TThe fastest man in history is pondering how much more destructive he could have been on the super peaks that have thrown a wrecking ball on so many world records. Briefly, there is a battle between diplomat Usain Bolt and competitor Usain Bolt. The competitor wins. “A friend and I were talking about this the other day,” he tells The Guardian. “And I was like, ‘Should I be upset?’ Because I know that over the years everyone has tried to make different and better peaks, but … “
Bolt emphasizes that he is not concerned that the current crop will destroy his world record of 100 meters of 9.58 seconds or his best 200-meter record of 19.19 seconds. Yet he seems uneasy about where the arms race in footwear technology will lead. “How can I argue if World Athletics decides it is legal? I can not do anything about it. The rules are the rules. I don’t think I’m completely happy, but it’s just one of those things. “
He wants to make one thing absolutely clear: he would have gone much faster on the new wave of super peaks, which feature super-light foam that returns energy and is said to be worth at least a tenth of a second in 100m. You are just not sure how much. “We’ve guessed it and talked about it, but I’m not sure,” he says. But definitely much faster. Below 9.5 seconds for sure. Undoubtedly. “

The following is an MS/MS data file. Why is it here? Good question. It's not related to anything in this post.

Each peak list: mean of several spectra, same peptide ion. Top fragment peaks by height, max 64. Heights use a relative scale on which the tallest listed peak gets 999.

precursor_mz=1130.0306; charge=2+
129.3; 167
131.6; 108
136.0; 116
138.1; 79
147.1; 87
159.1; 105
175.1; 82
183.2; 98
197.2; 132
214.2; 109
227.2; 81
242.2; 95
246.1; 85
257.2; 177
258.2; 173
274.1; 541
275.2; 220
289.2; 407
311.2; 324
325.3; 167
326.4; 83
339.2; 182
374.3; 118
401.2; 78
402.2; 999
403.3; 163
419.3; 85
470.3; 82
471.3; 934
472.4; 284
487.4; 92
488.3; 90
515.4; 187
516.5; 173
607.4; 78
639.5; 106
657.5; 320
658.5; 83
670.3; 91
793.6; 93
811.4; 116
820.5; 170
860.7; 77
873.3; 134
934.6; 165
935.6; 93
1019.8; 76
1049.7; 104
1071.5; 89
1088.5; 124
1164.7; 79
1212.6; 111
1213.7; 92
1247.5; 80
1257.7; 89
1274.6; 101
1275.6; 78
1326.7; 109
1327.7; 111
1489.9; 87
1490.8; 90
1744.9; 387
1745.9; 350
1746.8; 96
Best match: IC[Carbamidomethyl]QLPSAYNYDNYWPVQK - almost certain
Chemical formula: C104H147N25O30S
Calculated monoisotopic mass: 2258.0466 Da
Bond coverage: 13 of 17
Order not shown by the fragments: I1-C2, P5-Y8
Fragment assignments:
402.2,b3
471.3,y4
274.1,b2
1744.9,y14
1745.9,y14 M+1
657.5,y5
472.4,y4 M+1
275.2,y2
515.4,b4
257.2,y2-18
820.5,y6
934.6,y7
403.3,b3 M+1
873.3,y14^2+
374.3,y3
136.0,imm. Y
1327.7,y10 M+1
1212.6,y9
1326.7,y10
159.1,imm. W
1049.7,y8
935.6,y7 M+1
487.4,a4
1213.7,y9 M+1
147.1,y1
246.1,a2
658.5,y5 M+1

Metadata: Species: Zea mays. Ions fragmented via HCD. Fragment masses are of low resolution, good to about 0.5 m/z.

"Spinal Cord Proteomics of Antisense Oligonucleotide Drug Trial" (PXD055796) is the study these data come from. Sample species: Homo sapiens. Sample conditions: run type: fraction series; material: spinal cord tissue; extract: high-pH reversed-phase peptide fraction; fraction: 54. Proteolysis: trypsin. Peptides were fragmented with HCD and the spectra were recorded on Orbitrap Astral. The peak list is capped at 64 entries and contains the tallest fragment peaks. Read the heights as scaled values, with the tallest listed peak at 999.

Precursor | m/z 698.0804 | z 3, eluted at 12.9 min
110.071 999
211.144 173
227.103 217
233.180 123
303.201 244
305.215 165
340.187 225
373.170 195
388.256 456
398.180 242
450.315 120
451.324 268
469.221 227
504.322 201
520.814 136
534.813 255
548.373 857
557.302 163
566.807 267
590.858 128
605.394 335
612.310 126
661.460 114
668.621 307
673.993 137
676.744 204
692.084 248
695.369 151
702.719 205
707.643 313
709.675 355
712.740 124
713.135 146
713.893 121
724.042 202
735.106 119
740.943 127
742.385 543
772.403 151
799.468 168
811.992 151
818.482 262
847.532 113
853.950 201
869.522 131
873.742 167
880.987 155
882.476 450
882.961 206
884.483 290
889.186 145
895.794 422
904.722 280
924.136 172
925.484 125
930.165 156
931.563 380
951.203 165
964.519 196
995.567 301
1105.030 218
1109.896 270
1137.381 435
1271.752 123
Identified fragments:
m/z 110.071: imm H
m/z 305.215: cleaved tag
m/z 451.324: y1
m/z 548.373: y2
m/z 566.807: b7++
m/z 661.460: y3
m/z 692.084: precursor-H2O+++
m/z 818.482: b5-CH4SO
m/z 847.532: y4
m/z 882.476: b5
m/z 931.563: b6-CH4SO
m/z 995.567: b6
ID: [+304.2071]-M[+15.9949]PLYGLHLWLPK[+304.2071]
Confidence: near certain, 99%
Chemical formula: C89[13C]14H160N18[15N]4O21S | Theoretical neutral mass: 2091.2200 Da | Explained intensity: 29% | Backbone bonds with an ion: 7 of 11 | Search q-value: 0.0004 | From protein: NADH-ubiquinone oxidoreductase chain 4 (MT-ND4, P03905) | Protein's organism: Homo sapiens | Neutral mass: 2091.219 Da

It’s a forceful statement, but the greatest and most popular athlete of his generation is just getting started. When asked about Britain’s Adam Gemili’s promise to kneel on the podium at the Olympics in support of Black Lives Matter, he doesn’t procrastinate or play at being a politician. “If you believe in something, you must. It is something that we have to make the world aware of what is happening with racism. “